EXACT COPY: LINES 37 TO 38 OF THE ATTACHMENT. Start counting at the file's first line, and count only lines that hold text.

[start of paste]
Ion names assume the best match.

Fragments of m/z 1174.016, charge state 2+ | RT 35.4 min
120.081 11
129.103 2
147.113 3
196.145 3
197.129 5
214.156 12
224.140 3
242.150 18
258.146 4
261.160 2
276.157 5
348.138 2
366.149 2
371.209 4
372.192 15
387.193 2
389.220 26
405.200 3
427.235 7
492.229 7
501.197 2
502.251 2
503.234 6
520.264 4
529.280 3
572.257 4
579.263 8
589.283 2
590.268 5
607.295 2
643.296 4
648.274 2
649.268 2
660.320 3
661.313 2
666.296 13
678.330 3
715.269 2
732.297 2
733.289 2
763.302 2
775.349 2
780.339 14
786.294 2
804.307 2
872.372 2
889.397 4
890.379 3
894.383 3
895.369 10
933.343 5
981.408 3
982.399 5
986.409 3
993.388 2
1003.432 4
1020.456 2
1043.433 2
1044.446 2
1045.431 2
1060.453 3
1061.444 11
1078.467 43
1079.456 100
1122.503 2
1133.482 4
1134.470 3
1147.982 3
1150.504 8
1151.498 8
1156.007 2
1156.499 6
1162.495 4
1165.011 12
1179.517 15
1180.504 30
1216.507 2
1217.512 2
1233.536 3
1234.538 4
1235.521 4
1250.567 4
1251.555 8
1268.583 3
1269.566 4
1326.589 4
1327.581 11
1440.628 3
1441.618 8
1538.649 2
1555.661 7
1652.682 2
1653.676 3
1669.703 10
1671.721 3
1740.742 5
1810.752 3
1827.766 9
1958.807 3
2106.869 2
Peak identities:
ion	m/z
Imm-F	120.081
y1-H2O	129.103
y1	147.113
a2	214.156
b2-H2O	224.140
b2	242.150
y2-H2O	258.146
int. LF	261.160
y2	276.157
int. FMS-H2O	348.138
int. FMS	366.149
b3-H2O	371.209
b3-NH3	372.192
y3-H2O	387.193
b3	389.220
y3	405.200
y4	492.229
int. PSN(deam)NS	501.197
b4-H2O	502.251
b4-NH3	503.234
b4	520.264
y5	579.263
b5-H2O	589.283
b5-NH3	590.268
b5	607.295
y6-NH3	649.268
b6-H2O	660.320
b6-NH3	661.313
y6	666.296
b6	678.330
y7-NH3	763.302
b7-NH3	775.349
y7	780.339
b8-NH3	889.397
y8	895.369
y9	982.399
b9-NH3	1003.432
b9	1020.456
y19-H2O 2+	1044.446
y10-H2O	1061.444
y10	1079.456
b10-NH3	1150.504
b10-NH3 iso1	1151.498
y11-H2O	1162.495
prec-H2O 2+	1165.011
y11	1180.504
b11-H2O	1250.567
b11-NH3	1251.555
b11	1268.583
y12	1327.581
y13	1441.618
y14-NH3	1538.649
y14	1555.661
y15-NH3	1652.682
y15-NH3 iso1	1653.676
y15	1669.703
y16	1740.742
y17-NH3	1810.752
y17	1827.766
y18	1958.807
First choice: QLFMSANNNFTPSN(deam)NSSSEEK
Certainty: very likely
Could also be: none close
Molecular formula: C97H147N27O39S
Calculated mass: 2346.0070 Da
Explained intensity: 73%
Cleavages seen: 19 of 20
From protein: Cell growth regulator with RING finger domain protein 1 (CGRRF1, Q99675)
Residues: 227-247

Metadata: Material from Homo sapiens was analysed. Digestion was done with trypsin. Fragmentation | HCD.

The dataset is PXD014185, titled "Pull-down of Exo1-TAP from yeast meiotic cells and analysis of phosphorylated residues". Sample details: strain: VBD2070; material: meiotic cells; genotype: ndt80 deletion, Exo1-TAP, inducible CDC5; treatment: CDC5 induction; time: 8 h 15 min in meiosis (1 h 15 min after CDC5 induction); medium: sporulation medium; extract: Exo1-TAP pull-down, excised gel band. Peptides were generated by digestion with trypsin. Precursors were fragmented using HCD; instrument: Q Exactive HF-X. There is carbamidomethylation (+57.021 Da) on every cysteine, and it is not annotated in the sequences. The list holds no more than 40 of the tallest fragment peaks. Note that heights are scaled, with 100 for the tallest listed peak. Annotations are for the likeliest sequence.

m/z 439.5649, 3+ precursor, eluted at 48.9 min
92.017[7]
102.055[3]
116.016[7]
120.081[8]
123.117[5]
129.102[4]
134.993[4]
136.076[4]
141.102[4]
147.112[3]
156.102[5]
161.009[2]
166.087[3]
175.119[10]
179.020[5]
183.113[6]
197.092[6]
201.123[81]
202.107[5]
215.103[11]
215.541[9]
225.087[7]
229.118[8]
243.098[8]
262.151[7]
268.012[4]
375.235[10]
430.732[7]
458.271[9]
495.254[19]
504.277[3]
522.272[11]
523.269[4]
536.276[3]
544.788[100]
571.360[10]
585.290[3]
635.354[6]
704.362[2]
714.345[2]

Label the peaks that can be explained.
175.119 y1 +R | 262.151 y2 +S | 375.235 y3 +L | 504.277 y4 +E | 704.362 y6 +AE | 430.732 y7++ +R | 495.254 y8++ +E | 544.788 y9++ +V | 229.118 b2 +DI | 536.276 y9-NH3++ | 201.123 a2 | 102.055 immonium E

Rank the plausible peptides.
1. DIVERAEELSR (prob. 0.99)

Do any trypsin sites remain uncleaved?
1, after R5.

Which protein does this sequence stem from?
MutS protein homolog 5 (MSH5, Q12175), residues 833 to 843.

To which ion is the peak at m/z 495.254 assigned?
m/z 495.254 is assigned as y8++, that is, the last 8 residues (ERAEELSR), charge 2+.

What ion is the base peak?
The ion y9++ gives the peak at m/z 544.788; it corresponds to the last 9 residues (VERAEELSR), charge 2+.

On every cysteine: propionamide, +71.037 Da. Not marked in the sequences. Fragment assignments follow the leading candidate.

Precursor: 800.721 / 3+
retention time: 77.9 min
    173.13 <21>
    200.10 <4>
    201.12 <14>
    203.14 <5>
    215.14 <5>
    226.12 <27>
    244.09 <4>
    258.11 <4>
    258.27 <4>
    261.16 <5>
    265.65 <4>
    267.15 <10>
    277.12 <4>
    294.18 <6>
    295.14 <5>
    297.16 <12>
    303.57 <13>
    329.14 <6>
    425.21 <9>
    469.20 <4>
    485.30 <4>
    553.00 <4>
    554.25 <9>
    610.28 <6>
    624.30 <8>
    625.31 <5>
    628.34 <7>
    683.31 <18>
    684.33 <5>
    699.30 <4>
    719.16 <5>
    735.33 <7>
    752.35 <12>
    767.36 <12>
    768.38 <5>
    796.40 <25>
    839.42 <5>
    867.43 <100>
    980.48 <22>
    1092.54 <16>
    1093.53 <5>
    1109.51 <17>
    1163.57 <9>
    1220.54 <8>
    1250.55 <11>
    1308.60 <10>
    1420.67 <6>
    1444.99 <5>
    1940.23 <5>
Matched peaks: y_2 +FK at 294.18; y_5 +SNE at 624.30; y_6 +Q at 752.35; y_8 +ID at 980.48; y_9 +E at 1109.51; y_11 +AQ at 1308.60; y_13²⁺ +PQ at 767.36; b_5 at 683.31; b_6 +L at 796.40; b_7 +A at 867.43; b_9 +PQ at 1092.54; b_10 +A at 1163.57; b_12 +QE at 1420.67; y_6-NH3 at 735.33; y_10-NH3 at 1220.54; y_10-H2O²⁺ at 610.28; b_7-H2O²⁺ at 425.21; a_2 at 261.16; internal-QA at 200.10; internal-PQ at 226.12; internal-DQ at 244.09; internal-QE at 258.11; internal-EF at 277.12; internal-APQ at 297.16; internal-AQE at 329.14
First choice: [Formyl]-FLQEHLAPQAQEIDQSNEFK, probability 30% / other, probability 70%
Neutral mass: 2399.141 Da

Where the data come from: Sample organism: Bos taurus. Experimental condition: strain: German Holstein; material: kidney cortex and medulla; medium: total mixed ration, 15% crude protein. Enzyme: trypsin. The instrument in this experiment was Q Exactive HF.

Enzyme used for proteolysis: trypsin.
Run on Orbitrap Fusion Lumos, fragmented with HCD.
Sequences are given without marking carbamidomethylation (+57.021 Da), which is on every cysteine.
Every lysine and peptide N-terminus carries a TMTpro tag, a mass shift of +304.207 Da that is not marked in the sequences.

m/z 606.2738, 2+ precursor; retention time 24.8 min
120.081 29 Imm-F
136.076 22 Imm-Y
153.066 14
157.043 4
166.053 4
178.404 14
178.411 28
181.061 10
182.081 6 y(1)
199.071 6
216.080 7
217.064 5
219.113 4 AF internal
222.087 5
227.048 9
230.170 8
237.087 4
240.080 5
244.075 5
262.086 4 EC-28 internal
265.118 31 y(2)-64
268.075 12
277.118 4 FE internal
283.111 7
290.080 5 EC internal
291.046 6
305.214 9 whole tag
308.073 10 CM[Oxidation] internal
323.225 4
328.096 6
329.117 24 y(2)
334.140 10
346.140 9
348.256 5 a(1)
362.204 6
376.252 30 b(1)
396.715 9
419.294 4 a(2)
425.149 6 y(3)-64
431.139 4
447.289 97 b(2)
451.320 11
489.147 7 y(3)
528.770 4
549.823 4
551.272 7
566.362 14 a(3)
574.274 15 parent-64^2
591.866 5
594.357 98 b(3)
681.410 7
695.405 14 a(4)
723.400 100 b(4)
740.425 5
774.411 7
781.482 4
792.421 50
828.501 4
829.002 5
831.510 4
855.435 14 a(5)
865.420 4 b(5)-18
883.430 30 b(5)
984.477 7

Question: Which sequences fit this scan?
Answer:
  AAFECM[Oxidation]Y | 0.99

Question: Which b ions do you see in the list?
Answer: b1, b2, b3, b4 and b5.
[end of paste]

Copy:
661.313 2
666.296 13